National Associaltion of Myofascial Trigger Point Therapists - Symptom Checker

Gluteus Minimus
This is the technical name of the muscle being described.  This name may be used to find additional information in any medical resource. Gluteus Minimus
A group of muscles generally denotes muscles of the same function and may share a common attachment point. Glutes (Buttock)
Muscle function, in this definition, is what the muscle could do if it was to contract by itself with the body in anatomical position.  This is a general definition of muscle function.  For more information on how muscles work together on the body please refer to a physiology or functional anatomy text.

Abductor of the thigh.      

A description of where a Myofascial Trigger Point may produce pain in the body.  This area is generally located away from the trigger point.

Pain from this muscle may be felt either down the backside of the thigh or down the side of the thigh and leg.  Pain is felt down the middle of the backside of the thigh and calf.  Pain is felt down the lateral side of the thigh over the knee and down to the ankle. 

A description of the symptoms a person may experience with trigger points in the muscle being described.

A person may complain of hip pain that may cause a limp and rolling onto the affected side while sleeping may be so painful that the person could wake up.  Pain is also present when standing up from a seated position.  A position to relieve pain from TrPs in this muscle is difficult to find and a person can not walk or lie down comfortably.


 A list of possible diseases that fit the information derived from examination of a patient.

  1. TrPs in the gluteus medius and piriformis muscles.
  2. Trochanteric bursitis.
  3. L5 radiculopathy
  4. S1 radiculopathy
  5. Sciatic nerve entrapment.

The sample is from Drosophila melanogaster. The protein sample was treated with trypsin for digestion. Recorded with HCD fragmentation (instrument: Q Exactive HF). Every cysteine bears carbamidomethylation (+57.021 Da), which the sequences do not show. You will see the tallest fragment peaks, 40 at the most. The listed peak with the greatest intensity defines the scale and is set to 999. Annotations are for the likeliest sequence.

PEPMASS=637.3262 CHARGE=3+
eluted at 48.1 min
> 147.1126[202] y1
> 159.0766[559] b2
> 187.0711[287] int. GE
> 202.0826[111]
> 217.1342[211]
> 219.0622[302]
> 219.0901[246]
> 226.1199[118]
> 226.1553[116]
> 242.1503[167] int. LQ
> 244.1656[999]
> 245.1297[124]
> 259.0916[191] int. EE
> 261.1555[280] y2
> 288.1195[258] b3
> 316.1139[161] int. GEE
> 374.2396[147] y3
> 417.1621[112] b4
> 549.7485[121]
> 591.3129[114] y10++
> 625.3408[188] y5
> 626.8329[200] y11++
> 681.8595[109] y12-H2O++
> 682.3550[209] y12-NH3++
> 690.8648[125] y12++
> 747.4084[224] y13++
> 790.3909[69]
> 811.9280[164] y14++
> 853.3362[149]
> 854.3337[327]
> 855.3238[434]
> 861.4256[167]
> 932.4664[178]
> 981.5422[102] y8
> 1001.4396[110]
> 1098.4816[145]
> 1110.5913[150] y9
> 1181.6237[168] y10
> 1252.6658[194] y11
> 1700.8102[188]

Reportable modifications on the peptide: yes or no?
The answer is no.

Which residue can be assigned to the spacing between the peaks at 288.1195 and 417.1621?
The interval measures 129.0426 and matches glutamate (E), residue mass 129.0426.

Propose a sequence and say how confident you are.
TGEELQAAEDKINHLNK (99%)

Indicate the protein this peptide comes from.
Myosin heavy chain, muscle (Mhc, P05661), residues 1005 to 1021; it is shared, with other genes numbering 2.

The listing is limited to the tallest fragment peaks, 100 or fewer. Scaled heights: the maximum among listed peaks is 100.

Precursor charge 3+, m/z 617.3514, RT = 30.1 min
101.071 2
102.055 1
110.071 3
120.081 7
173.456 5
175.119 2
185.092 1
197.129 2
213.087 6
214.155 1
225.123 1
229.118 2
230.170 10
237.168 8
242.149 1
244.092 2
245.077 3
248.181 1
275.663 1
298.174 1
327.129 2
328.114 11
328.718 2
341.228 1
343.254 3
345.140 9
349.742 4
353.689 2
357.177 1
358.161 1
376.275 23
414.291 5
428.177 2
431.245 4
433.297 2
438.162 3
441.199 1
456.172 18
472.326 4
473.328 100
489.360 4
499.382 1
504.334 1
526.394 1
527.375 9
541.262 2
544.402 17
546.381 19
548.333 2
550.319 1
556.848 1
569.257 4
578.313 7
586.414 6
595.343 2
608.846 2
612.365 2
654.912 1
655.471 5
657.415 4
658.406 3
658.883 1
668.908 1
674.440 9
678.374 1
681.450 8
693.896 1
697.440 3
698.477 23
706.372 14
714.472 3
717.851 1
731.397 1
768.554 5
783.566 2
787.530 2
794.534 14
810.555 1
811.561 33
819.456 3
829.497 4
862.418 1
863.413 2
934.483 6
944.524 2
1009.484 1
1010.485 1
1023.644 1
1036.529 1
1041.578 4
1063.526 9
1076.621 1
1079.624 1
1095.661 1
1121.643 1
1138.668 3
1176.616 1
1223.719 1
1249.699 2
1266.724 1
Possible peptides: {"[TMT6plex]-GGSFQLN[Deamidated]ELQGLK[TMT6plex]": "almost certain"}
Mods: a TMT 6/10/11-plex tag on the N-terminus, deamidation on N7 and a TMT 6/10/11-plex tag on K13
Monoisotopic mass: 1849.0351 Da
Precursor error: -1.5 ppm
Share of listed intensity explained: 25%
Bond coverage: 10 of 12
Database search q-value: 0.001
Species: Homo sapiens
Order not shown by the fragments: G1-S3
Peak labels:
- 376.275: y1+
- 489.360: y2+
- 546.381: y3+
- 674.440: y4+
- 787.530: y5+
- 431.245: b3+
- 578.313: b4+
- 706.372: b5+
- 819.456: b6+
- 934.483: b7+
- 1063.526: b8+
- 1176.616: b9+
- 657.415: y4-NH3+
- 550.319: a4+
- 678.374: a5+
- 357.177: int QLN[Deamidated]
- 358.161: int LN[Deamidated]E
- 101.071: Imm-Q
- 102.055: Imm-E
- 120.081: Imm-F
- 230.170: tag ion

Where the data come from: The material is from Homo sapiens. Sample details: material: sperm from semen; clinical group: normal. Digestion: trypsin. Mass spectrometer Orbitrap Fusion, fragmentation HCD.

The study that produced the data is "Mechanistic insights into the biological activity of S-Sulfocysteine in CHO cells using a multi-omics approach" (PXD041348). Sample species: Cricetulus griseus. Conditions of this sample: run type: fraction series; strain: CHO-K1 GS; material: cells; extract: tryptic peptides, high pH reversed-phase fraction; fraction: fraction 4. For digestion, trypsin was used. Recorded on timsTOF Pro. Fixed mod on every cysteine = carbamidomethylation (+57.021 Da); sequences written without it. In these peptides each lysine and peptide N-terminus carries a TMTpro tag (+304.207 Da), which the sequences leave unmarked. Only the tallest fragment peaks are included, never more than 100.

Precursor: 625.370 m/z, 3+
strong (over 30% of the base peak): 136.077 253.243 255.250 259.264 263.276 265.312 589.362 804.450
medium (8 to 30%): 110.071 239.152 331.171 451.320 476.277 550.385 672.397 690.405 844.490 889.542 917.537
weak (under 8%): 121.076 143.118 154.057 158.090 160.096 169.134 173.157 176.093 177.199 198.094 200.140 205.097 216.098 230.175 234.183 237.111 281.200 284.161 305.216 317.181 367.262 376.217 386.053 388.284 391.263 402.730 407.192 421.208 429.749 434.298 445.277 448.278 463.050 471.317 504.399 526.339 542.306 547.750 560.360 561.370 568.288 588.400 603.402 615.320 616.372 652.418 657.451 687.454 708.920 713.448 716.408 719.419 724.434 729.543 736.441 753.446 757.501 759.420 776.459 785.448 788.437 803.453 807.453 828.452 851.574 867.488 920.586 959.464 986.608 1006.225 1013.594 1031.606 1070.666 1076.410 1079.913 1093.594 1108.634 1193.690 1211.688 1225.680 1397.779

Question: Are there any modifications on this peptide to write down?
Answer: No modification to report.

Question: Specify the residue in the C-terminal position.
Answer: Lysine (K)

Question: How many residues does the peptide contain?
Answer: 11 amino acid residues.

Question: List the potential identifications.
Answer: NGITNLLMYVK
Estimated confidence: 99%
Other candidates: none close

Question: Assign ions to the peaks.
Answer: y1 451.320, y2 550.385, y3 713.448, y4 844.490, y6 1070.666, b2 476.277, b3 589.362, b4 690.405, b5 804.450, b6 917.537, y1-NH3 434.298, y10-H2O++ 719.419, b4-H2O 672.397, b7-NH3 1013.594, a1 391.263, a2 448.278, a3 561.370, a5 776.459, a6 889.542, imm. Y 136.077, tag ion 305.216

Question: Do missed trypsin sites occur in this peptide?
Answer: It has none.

6. “Sciatica”  NOTE: sciatica is a symptom, not a diagnosis; its cause should be identified.
  7. SI joint dysfunction.
  8. Facet Syndrome of the lumbar spine.
  9. Nerve root compression by spinal tumors.
  10. Spinal stenosis.
  11. Compression of the cauda equina (section of the spinal cord) by a herniated lumbar disc.

A list of activities or positions that may either CAUSE a trigger point to manifest or PROLONG a pain condition respectively.

  1. The gluteals may be activated by falling or by attempting to stop a fall.
  2. Sleeping on the side without support between the legs.
  3. Sleeping on the back with the legs straight.
  4. Injections of medications into the gluteals may aggravate TrPs in this muscle.
  5. Lengthy tennis matches.
  6. Long walks on a soft sandy beach.
  7. Standing on one leg for an extended period of time.
  8. Sitting too long in one position.
  9. Morton foot structure.
  10. A wallet in the back pocket can compress TrPs in the gluteals, thus aggravating them.
  11.  Putting pants on while standing can overload the gluteals especially if the person catches their foot on the inside of the pant and falls.
  12. SI joint dysfunction.
  13. Prolonged standing, as when waiting in a line, or standing for long periods at a social event.

A corrective action is usually a modification of daily routine which will reduce stress on the affected muscle(s) in a person with myofascial trigger points.

  1. A lower limb discrepancy of 5 mm (1/4”) or more that causes a functional scoliosis should be corrected.
  2. Limit sitting to no longer than 15 to 20 minutes.  Get up and walk around.  A timer may be placed on the other side of the room to initiate.
  3. When sleeping on the back a bolster, rolled up towel, or pillow should be placed under the knees to keep the gluteals from shortening.
  4. When lying on the side a pillow should be placed between the knees to relieve the tension being created by the “sagging” upper leg.
  5. Move the wallet from the back pocket to the front pocket.
  6. Use of a rocking chair to help relax muscles.
  7. Sit down or lean against a wall when putting on pants and socks.
  8. Displacement of the SI joint should be corrected by mobilization or manipulation techniques.

References : 
Simons DG, Travell JG, Simons LS, Myofascial Pain and Dysfunction: The Trigger Point Manual, vol 1, 2nd Ed. Baltimore: Williams and Wilkins, 1999.

Travell JG, Simons DG, Myofascial Pain and Dysfunction, vol 2. Baltimore: Williams & Wilkins, 1992.

This information is not intended to diagnose, treat, or cure any disease.  A proper diagnosis should be sought from a licensed health care provider.